Outline of presentation

1. Necessity of estimating dietary intake

2. Collection of food consumption data

3. Key point to notice

4. Data required for estimating consumption

of raw commodities

5. Available international food consumption

database

7

Collection of food consumption data

◼Population based methods

◼Household based methods

◼ Individual based methods

➢Food record

➢24h dietary recall

➢Food frequency questionnaire(FFQ)

➢Diet history survey

8

Population based methods

◼ Food supply data at national level provide

gross annual estimates of the national

availability of food commodities

➢Food balance sheets or food

disappearance data are used

◼ These data are used to calculate the

average per capita availability of food

9

The major limitation of food supply data◼ Food supply data reflect food availability rather

than food consumption

➢ Losses due to cooking or processing,

spoilage cannot easily assessed

➢ Food supply data do not include water

consumption (2 litres per adult may be used

as per WHO drinking water guidelines)

➢ Food supply data are NOT useful for

Evaluating individual intake

Food chemical dietary exposure

Identifying subgroups of the population at

risk 10

Household based methods

◼ Food availability or consumption at the

household level may be collected

➢Foodstuffs purchased by a household

➢Consumed foods

➢Changes in food stocks

◼Useful for comparing food availability

among different communities and

geographical areas

11

The major limitation of data collected by household based methods

◼Data do not provide information on the

distribution of food consumption among

individual members of the household

12

7 8

9 10

11 12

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Page 3: Obtaining Food Consumption Data - maff.go.jp · 29-When only summary data are available It is important to know The type of commodity (e.g. raw juice, juice concentrate) How the raw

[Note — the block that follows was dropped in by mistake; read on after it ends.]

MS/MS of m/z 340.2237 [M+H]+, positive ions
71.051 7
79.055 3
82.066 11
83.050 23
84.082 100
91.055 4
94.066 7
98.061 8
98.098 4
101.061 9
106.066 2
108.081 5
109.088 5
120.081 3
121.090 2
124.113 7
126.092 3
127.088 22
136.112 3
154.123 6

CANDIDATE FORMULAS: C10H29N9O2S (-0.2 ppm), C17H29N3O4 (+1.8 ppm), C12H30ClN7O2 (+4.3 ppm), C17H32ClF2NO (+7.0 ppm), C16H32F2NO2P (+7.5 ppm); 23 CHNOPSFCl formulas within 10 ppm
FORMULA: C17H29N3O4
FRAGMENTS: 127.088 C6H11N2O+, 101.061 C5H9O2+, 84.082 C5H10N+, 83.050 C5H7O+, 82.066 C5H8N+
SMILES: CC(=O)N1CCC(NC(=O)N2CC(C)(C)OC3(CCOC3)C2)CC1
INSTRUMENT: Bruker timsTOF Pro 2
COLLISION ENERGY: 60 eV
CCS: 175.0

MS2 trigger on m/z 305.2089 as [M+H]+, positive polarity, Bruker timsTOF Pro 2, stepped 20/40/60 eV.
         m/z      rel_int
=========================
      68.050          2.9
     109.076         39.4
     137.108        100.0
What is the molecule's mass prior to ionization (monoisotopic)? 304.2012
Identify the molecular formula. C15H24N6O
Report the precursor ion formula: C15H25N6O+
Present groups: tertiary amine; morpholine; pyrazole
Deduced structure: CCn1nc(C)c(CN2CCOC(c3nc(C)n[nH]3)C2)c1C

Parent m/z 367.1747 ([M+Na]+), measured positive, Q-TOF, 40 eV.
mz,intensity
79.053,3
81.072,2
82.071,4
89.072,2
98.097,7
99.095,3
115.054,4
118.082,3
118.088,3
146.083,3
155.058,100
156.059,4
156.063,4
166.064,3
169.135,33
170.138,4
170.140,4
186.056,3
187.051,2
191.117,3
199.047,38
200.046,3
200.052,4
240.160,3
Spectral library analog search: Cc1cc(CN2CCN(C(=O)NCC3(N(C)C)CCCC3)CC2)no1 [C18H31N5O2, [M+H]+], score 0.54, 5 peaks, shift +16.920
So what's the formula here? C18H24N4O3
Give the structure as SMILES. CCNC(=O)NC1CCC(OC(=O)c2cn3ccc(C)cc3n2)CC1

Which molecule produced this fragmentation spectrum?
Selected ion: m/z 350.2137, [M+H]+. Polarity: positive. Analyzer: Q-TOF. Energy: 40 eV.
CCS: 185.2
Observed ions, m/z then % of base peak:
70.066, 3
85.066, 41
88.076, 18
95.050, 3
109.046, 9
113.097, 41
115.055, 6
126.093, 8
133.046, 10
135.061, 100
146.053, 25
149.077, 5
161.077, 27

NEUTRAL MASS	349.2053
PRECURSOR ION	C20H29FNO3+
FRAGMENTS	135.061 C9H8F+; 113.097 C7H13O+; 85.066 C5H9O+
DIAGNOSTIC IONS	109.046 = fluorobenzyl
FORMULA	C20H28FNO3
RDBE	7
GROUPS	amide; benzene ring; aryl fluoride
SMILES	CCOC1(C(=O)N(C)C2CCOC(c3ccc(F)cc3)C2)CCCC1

Individual-based methods

◼Provide detailed information on food

consumption patterns

◼Bias

➢ Individuals tend to overestimate food

amounts when consumption is low and

underestimate food amounts when

consumption is high

➢ Individuals may overestimate

consumption of foods perceived as

“good foods” 13

Individual based method- Food record -

◼ The respondent report all foods and

beverages and the amounts of each

consumed during a special period (usually

7 days or less)

◼ The amounts consumed may be

➢measured with a scale

➢measured with household

measures(ex. cups, tablespoons)

➢estimated using models or pictures etc14

The major strength of data collected by food records

◼Has potential for providing quantitatively

accurate information

◼Collects information not only about the

types of food consumed but also about the

time of the day when and place where

foods are consumed

◼Obtain information on the distribution of

food consumption

15

The major limitation of data collected by food records

◼ The respondent must be trained to

describe the foods adequately➢ Name of the foods

➢ Preparation methods, recipes

◼Bias in the selection of the sample➢ Low socioeconomic status

➢ Some elderly groups